Talcum Powder Cancer Attorney

Women nationwideTalcum Powder Lawsuit are pursuing product liability lawsuits against Johnson & Johnson. Talcum powder cancer lawsuits allege that talc makers have withheld information for decades about the link between talcum powder and ovarian cancer. Three juries have found that J&J failed to warn women about the link between talcum powder and ovarian cancer. Our law firm is handling such cases. Call us for a free legal consultation.

Related: $72 Million Talc Cancer Verdict

Baby Powder, Ovarian Cancer Link

Evidence has increasingly emerged linking ovarian cancer risk with talcum powder. Talcum powder may migrate through the vagina to the uterus, fallopian tubes and ovaries. Talc has been found within some ovarian tumors diagnosed among regular users of Johnson’s Baby Powder or Shower-to-Shower products.

Ms. Harlan’s complaint is one of several ovarian cancer lawsuits filed over talcum powder. Some experts have suggested talc may be responsible for thousands of new cancer cases each year. Ms. Harlan is pursuing claims for strict liability, failure to warn, negligence, breach of warranty and civil conspiracy, seeking both compensatory and punitive damages.

Talcum Powder Litigation

All the complaints involve similar allegations, claiming talc makers knew or should have known about the link between talc and ovarian cancer for decades, yet continued to market the products for feminine hygiene, while failing to provide warnings for women or medical professionals. According to the lawsuits, Johnson’s Baby Powder warnings have indicated only that users should avoid contact with the eyes and keep the powder away from the faces of children to avoid inhalation. Plaintiffs maintain evidence about the ovarian cancer risk with talcum powder has been available to the makers for decades. They allege studies published back in the 1970s found evidence of talc embedded in ovarian tumors.

Talc a Possible Carcinogen – WHO

The International Agency for Research on Cancer, which is part of the World Health Organization, has classified genital use of talc powder as a “possible carcinogen.” The American Cancer Society has indicated women concerned about the talcum powder cancer risk may want to avoid or limit use, or consider using cornstarch-based products instead.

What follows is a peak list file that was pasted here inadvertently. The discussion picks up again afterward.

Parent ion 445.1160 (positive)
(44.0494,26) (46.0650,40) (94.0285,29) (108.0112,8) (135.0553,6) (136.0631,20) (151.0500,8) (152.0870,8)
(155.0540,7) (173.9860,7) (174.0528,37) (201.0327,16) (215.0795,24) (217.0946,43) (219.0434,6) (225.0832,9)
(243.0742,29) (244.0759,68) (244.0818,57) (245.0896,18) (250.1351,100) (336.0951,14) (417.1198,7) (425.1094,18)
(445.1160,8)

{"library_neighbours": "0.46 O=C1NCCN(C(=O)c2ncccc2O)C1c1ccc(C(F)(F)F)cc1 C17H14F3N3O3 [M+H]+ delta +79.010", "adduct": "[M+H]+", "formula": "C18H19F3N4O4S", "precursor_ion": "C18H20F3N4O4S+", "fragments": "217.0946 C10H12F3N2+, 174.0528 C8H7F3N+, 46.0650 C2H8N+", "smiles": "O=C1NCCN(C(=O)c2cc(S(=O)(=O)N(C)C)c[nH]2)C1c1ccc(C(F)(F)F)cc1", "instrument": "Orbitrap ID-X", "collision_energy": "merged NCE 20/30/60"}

Cancer Prevention Research Study

A study published in the medical journal Cancer Prevention Research in June 2013 said women who use genital powder containing talc may face a 20% to 30% higher risk of ovarian cancer than those who do not use talc. The overall risk still remains small, but women have expressed concerns about why further research has not been done by manufacturers, and why warnings have not been given about the possible health risks.

10,000 Ovarian Cancer Cases per Year from Talc?

A South Dakota jury in Oct. 2013 found sufficient evidence was presented to establish a link between Johnson Shower-to-Shower body powder and ovarian cancer developed by a 56-year-old woman who had used the product for decades. During the trial, Harvard University’s Daniel Cramer testified that he has been looking into the links between talc and ovarian cancer for 30 years, and suggested that talcum powder may cause 10,000 cases of ovarian cancer every year.

A Baby Powder class action lawsuit was filed in California in April 2015. It seeks to force Johnson & Johnson to properly warn consumers about the potential health risks, including a significantly increased risk of ovarian cancer. Plaintiffs in the class action allege the maker has known for decades about the risk of ovarian cancer, yet failed to properly warn women and the medical community.

Talcum Cancer case filed in Illinois

In February 2015, Judith Harlan of Illinois filed a case in Madison County Circuit Court. The claim was filed against the makers of Johnson’s Baby Powder, Talc America, Personal Care Products Council f/k/a/ Luzenac America Inc., and Walgreens – all involved in the manufacture, marketing or sale of Johnson’s baby powder.

According to the Harlan lawsuit, the plaintiff used Johnson’s Baby Powder for feminine hygiene from 1964 until 2013, which the petition alleges resulted in her diagnosis with ovarian cancer.

Ms. Harlan accuses Johnson & Johnson of knowing that the talc in Johnson’s Baby Powder increases the risk of ovarian cancer when used near genitals, and alleges the company failed to properly warn women or the medical community.

Free Legal Consultation

Anyone diagnosed with ovarian cancer after using talc for feminine hygiene is urged to call us for a free legal consultation. We are handling talcum powder ovarian cancer cases nationwide.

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